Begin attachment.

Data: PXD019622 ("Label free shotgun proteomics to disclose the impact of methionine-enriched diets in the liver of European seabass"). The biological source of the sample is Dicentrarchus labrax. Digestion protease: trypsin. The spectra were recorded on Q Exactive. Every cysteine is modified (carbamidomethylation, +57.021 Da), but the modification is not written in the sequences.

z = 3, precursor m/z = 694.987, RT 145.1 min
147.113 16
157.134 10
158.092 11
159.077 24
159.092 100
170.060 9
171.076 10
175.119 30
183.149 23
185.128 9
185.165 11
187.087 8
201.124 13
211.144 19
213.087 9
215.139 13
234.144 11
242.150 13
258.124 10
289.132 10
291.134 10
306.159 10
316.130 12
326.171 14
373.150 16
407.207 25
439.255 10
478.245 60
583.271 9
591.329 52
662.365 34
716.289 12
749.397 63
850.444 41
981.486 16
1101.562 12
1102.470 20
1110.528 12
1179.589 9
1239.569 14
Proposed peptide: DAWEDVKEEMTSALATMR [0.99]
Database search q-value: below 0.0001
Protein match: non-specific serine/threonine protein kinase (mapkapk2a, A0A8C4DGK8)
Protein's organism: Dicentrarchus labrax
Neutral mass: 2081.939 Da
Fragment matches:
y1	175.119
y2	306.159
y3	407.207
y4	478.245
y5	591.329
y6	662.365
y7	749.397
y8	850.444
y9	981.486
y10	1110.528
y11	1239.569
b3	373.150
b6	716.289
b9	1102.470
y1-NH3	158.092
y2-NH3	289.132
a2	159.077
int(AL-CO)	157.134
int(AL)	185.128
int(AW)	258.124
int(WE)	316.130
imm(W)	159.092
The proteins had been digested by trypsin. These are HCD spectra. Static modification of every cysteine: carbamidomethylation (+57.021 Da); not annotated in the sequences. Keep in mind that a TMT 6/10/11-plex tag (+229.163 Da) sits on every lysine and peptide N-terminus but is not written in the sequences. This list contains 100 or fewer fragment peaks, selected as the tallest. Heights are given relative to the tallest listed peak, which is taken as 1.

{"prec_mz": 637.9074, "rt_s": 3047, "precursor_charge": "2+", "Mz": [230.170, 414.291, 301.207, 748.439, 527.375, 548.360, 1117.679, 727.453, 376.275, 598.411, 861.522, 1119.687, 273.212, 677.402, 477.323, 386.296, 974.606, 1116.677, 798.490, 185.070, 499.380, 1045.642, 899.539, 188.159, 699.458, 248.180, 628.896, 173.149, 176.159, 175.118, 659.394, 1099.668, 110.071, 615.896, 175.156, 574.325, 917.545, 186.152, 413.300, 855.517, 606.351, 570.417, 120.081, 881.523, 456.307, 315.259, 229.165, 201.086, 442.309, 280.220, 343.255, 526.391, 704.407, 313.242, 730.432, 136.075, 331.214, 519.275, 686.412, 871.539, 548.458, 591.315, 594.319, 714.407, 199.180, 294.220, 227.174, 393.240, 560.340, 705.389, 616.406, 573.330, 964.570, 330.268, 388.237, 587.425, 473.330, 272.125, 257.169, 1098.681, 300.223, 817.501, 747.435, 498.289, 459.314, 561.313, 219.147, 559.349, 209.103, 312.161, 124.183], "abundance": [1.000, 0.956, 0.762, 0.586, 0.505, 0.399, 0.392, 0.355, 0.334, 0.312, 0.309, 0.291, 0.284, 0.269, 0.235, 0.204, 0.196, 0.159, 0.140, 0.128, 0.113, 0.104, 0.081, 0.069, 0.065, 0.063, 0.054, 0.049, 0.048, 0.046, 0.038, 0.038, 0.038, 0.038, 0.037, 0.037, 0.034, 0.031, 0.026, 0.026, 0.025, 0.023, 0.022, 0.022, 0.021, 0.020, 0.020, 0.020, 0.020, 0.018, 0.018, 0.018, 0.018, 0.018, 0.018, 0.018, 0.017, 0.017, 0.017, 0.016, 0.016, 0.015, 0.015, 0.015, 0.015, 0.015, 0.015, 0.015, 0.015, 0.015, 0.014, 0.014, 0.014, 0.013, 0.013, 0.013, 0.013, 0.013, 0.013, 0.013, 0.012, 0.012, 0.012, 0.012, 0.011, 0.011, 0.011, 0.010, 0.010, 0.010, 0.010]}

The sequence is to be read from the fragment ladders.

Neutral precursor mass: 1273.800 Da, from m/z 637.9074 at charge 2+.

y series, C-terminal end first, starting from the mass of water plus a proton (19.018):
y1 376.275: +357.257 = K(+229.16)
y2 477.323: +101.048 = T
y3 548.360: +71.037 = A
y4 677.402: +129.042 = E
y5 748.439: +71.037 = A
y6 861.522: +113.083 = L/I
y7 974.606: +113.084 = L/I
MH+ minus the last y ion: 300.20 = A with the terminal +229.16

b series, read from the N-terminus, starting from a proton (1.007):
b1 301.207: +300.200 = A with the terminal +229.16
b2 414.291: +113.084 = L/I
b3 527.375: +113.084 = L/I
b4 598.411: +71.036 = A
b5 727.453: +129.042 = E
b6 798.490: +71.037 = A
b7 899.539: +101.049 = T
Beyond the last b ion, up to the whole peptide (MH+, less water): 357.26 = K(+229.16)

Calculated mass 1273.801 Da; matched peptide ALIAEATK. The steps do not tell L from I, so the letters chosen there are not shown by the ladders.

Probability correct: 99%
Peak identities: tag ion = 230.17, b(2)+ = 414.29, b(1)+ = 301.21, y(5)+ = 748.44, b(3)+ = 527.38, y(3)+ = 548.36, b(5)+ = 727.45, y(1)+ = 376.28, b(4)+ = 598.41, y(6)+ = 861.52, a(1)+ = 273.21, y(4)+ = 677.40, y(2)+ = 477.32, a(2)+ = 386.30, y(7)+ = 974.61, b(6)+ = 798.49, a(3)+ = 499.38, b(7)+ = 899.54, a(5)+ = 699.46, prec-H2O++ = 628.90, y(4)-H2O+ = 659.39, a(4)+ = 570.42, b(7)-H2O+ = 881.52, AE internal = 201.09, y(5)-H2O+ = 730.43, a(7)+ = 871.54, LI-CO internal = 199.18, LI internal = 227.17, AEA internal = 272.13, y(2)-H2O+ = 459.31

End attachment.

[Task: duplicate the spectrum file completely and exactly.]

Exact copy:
Data: PXD019622 ("Label free shotgun proteomics to disclose the impact of methionine-enriched diets in the liver of European seabass"). The biological source of the sample is Dicentrarchus labrax. Digestion protease: trypsin. The spectra were recorded on Q Exactive. Every cysteine is modified (carbamidomethylation, +57.021 Da), but the modification is not written in the sequences.

z = 3, precursor m/z = 694.987, RT 145.1 min
147.113 16
157.134 10
158.092 11
159.077 24
159.092 100
170.060 9
171.076 10
175.119 30
183.149 23
185.128 9
185.165 11
187.087 8
201.124 13
211.144 19
213.087 9
215.139 13
234.144 11
242.150 13
258.124 10
289.132 10
291.134 10
306.159 10
316.130 12
326.171 14
373.150 16
407.207 25
439.255 10
478.245 60
583.271 9
591.329 52
662.365 34
716.289 12
749.397 63
850.444 41
981.486 16
1101.562 12
1102.470 20
1110.528 12
1179.589 9
1239.569 14
Proposed peptide: DAWEDVKEEMTSALATMR [0.99]
Database search q-value: below 0.0001
Protein match: non-specific serine/threonine protein kinase (mapkapk2a, A0A8C4DGK8)
Protein's organism: Dicentrarchus labrax
Neutral mass: 2081.939 Da
Fragment matches:
y1	175.119
y2	306.159
y3	407.207
y4	478.245
y5	591.329
y6	662.365
y7	749.397
y8	850.444
y9	981.486
y10	1110.528
y11	1239.569
b3	373.150
b6	716.289
b9	1102.470
y1-NH3	158.092
y2-NH3	289.132
a2	159.077
int(AL-CO)	157.134
int(AL)	185.128
int(AW)	258.124
int(WE)	316.130
imm(W)	159.092
The proteins had been digested by trypsin. These are HCD spectra. Static modification of every cysteine: carbamidomethylation (+57.021 Da); not annotated in the sequences. Keep in mind that a TMT 6/10/11-plex tag (+229.163 Da) sits on every lysine and peptide N-terminus but is not written in the sequences. This list contains 100 or fewer fragment peaks, selected as the tallest. Heights are given relative to the tallest listed peak, which is taken as 1.

{"prec_mz": 637.9074, "rt_s": 3047, "precursor_charge": "2+", "Mz": [230.170, 414.291, 301.207, 748.439, 527.375, 548.360, 1117.679, 727.453, 376.275, 598.411, 861.522, 1119.687, 273.212, 677.402, 477.323, 386.296, 974.606, 1116.677, 798.490, 185.070, 499.380, 1045.642, 899.539, 188.159, 699.458, 248.180, 628.896, 173.149, 176.159, 175.118, 659.394, 1099.668, 110.071, 615.896, 175.156, 574.325, 917.545, 186.152, 413.300, 855.517, 606.351, 570.417, 120.081, 881.523, 456.307, 315.259, 229.165, 201.086, 442.309, 280.220, 343.255, 526.391, 704.407, 313.242, 730.432, 136.075, 331.214, 519.275, 686.412, 871.539, 548.458, 591.315, 594.319, 714.407, 199.180, 294.220, 227.174, 393.240, 560.340, 705.389, 616.406, 573.330, 964.570, 330.268, 388.237, 587.425, 473.330, 272.125, 257.169, 1098.681, 300.223, 817.501, 747.435, 498.289, 459.314, 561.313, 219.147, 559.349, 209.103, 312.161, 124.183], "abundance": [1.000, 0.956, 0.762, 0.586, 0.505, 0.399, 0.392, 0.355, 0.334, 0.312, 0.309, 0.291, 0.284, 0.269, 0.235, 0.204, 0.196, 0.159, 0.140, 0.128, 0.113, 0.104, 0.081, 0.069, 0.065, 0.063, 0.054, 0.049, 0.048, 0.046, 0.038, 0.038, 0.038, 0.038, 0.037, 0.037, 0.034, 0.031, 0.026, 0.026, 0.025, 0.023, 0.022, 0.022, 0.021, 0.020, 0.020, 0.020, 0.020, 0.018, 0.018, 0.018, 0.018, 0.018, 0.018, 0.018, 0.017, 0.017, 0.017, 0.016, 0.016, 0.015, 0.015, 0.015, 0.015, 0.015, 0.015, 0.015, 0.015, 0.015, 0.014, 0.014, 0.014, 0.013, 0.013, 0.013, 0.013, 0.013, 0.013, 0.013, 0.012, 0.012, 0.012, 0.012, 0.011, 0.011, 0.011, 0.010, 0.010, 0.010, 0.010]}

The sequence is to be read from the fragment ladders.

Neutral precursor mass: 1273.800 Da, from m/z 637.9074 at charge 2+.

y series, C-terminal end first, starting from the mass of water plus a proton (19.018):
y1 376.275: +357.257 = K(+229.16)
y2 477.323: +101.048 = T
y3 548.360: +71.037 = A
y4 677.402: +129.042 = E
y5 748.439: +71.037 = A
y6 861.522: +113.083 = L/I
y7 974.606: +113.084 = L/I
MH+ minus the last y ion: 300.20 = A with the terminal +229.16

b series, read from the N-terminus, starting from a proton (1.007):
b1 301.207: +300.200 = A with the terminal +229.16
b2 414.291: +113.084 = L/I
b3 527.375: +113.084 = L/I
b4 598.411: +71.036 = A
b5 727.453: +129.042 = E
b6 798.490: +71.037 = A
b7 899.539: +101.049 = T
Beyond the last b ion, up to the whole peptide (MH+, less water): 357.26 = K(+229.16)

Calculated mass 1273.801 Da; matched peptide ALIAEATK. The steps do not tell L from I, so the letters chosen there are not shown by the ladders.

Probability correct: 99%
Peak identities: tag ion = 230.17, b(2)+ = 414.29, b(1)+ = 301.21, y(5)+ = 748.44, b(3)+ = 527.38, y(3)+ = 548.36, b(5)+ = 727.45, y(1)+ = 376.28, b(4)+ = 598.41, y(6)+ = 861.52, a(1)+ = 273.21, y(4)+ = 677.40, y(2)+ = 477.32, a(2)+ = 386.30, y(7)+ = 974.61, b(6)+ = 798.49, a(3)+ = 499.38, b(7)+ = 899.54, a(5)+ = 699.46, prec-H2O++ = 628.90, y(4)-H2O+ = 659.39, a(4)+ = 570.42, b(7)-H2O+ = 881.52, AE internal = 201.09, y(5)-H2O+ = 730.43, a(7)+ = 871.54, LI-CO internal = 199.18, LI internal = 227.17, AEA internal = 272.13, y(2)-H2O+ = 459.31